The new sewer has enabled the removal of the Kahibah 1 pump station and reduced the wet weather overflow impacts on the environment. The bore was difficult due to site constraints of the state recreation area, limited access to the exit pit and bore line and exacting grade tolerances of -2% with no zero or positive grade allowable. Grade complexity was further compounded by the varying geology comprising of conglomerate sandstone, siltstone, mudstone and a fractured 2.5 metre thick un-worked coal seam intersecting the bore path for 65 metres.
UEA and Bowdens Group worked together to submit design options, a draft proposal and then a final detailed design confirming grade and pipe diameter suitability.
Once the physical constraints were determined, works began to secure approval from the National Parks and Wildlife Service to allow for land clearing for the rig setup and excavation of the 4 metre square x 5 metre deep exit pit. Site preparation works began with the clearing of bushland to allow UEA’s maxi rig spread to be mobilised. Detailed survey works were undertaken to enable accurate tracking of the bore using the Vector Magnetics steering tool. Steering utilised a combination of beacon tracking and Paratrak 2 wire track systems through the dense bushland covering the bore line.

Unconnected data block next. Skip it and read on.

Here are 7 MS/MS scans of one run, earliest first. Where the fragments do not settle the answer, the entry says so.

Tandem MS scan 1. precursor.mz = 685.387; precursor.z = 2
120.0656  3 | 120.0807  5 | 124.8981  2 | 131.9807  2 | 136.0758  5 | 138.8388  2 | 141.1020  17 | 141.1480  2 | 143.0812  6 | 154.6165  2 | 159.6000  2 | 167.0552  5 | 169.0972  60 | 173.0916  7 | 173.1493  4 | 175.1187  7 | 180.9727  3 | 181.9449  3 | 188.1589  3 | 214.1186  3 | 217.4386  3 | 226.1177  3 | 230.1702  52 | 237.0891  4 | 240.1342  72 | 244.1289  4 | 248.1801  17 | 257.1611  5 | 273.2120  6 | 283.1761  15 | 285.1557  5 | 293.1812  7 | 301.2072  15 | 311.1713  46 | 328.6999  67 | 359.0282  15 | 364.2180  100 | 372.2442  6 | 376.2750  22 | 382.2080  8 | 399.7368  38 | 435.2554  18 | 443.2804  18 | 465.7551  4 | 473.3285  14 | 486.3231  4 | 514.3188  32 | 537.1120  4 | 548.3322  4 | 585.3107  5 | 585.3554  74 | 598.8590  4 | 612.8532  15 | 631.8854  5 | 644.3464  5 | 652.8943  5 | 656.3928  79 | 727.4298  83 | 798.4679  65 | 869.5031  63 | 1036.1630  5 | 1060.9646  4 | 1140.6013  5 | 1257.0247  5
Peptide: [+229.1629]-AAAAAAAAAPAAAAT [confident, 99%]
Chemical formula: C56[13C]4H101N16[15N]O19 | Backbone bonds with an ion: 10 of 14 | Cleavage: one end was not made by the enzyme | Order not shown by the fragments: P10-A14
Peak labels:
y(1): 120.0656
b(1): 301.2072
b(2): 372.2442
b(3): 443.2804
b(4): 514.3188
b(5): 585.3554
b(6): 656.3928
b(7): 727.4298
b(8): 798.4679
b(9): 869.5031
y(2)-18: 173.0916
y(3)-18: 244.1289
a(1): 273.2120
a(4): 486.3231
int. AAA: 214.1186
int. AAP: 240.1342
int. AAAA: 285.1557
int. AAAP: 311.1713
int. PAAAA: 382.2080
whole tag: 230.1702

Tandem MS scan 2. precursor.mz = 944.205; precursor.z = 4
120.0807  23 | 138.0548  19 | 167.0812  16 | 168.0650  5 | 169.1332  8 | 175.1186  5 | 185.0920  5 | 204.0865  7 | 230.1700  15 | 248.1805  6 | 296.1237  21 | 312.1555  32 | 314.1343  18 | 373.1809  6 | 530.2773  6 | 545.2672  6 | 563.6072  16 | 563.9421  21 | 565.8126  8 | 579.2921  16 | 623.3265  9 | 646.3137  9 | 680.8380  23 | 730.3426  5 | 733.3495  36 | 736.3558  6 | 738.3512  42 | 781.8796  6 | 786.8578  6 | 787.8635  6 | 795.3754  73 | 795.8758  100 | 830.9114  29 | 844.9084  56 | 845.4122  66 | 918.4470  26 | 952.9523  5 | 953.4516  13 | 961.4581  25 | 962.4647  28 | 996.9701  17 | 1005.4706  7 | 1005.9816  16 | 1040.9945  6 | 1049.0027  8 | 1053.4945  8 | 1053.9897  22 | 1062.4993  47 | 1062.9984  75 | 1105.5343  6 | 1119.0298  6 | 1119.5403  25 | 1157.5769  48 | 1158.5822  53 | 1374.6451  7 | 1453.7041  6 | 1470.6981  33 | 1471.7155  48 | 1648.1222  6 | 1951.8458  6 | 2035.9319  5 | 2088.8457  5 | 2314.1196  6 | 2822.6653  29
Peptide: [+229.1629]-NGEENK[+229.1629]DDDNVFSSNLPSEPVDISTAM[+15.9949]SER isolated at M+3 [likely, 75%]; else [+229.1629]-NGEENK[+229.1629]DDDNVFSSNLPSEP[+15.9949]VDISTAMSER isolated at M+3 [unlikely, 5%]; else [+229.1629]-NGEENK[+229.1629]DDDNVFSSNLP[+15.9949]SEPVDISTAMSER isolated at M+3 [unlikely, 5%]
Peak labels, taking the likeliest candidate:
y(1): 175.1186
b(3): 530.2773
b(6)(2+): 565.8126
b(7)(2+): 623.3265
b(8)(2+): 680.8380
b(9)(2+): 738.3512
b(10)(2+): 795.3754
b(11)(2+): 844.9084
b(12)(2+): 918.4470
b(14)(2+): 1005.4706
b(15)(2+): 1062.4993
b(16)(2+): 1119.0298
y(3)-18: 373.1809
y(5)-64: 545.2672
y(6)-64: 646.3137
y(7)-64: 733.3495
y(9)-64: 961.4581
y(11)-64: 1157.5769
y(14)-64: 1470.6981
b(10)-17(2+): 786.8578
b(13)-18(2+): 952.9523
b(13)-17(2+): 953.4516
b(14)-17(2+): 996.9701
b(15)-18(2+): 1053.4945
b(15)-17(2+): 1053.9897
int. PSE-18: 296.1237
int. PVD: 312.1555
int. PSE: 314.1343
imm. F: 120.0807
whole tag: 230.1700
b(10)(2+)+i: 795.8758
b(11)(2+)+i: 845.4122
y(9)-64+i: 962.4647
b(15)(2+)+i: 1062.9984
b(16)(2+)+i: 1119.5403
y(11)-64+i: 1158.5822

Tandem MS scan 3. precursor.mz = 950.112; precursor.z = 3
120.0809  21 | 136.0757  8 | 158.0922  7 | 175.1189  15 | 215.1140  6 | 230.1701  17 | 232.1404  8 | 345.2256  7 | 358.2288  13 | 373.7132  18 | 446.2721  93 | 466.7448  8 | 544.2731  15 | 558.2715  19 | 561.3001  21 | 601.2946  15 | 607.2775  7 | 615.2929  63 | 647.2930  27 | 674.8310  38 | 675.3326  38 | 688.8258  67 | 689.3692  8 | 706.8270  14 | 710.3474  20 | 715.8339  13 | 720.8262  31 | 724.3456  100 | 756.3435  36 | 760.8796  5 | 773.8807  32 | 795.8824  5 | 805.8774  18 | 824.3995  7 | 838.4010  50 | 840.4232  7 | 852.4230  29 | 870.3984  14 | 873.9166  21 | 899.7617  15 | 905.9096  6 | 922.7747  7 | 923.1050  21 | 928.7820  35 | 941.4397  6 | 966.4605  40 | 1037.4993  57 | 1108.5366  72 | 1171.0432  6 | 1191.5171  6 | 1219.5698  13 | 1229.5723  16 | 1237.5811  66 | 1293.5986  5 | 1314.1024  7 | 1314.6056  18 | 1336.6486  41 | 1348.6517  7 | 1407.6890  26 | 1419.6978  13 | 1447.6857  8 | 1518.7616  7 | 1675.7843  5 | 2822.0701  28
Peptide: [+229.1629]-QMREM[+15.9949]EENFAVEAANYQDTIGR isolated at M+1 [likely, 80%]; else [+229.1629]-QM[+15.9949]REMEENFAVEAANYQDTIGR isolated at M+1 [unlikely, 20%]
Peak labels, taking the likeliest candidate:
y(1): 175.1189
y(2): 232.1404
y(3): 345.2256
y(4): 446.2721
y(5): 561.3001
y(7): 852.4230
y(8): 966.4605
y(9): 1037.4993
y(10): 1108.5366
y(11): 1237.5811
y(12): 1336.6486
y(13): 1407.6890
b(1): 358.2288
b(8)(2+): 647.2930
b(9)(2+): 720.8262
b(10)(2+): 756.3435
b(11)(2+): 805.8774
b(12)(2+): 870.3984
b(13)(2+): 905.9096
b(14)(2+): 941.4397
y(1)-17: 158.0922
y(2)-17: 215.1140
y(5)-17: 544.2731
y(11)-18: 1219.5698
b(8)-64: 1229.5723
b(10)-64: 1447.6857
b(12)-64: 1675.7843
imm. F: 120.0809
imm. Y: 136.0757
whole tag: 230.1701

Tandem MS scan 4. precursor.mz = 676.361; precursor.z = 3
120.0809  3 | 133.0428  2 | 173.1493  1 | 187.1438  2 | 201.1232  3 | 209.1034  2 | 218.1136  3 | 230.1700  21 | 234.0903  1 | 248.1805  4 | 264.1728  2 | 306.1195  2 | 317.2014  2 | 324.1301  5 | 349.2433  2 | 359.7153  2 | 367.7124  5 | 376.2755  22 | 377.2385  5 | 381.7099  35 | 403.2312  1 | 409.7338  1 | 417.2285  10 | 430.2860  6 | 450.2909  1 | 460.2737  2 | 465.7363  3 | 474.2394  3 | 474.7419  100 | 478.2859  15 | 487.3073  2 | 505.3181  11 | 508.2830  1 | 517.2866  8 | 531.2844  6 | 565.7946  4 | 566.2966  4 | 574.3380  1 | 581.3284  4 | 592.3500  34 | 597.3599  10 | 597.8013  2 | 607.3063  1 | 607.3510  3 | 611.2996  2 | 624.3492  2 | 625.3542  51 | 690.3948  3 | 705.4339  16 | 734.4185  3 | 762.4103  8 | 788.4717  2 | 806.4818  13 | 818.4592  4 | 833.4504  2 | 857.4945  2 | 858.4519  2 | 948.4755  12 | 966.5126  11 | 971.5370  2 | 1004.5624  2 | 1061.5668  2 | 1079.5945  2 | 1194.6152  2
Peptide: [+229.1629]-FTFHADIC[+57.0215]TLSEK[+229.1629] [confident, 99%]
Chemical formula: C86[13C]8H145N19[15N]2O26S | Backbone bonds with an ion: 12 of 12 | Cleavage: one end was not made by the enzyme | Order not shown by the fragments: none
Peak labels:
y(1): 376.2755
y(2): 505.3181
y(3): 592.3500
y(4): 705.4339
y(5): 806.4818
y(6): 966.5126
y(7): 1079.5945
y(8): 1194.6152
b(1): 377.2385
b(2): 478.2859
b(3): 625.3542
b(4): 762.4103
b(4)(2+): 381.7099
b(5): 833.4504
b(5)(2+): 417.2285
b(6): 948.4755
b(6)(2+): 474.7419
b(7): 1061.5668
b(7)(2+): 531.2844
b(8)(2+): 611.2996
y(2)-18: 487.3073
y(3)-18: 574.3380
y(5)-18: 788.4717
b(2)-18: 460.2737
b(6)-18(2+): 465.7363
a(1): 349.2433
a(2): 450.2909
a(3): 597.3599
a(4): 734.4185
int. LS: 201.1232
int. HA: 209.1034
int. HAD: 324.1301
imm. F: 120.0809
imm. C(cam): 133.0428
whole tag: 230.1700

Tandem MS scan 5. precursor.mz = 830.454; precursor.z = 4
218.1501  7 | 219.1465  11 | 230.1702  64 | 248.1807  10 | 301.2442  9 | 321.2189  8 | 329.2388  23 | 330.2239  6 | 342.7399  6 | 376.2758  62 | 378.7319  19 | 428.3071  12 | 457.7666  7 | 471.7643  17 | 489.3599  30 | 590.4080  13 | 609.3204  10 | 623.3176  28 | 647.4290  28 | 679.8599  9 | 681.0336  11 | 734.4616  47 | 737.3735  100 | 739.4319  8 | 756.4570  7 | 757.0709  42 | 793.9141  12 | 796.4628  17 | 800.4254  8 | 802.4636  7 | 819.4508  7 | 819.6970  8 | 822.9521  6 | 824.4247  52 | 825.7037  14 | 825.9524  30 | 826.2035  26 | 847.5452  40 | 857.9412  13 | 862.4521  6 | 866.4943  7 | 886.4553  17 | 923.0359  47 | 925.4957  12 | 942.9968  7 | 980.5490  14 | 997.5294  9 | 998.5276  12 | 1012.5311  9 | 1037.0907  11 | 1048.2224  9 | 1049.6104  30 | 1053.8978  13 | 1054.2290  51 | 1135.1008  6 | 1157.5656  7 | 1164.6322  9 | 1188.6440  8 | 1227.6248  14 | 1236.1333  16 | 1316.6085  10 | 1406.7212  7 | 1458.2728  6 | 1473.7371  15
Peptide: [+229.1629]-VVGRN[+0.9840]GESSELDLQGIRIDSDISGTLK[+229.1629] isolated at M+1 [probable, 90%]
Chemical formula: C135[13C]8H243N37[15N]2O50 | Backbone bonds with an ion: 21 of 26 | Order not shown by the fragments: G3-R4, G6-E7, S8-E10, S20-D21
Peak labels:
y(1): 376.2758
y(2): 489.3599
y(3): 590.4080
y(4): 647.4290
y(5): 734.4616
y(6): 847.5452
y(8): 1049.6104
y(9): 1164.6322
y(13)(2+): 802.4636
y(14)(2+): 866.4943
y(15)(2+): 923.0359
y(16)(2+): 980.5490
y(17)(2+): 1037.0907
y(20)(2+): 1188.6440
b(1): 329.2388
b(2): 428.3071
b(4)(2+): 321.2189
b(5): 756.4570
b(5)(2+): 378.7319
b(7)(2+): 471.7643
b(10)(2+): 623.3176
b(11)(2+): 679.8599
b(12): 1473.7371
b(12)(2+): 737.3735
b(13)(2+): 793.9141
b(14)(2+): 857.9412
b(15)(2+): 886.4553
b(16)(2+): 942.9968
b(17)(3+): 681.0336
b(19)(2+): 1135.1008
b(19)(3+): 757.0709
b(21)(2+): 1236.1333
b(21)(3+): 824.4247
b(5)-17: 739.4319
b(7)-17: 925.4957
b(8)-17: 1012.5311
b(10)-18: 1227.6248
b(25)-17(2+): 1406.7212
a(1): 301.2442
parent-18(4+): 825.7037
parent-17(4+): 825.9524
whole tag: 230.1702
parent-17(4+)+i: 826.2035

Due to the fractured coal seam and concerns over fluid loss the team back reamed the bore straight to size. PDC reamers enabled steady progression through the varying ground conditions, and a clear distinction between ground conditions was evident when pure black coal chips came off of the shaker screens.
Once the bore hole was complete, conditioned pipe installation began. Due to the limited access to the exit pit, close proximity to Flaggy Creek and being within a popular National Park, pipe installation was undertaken in a weld and push operation.
For more information about this project or UEA Trenchless, please send enquiries to Steven Hopkins.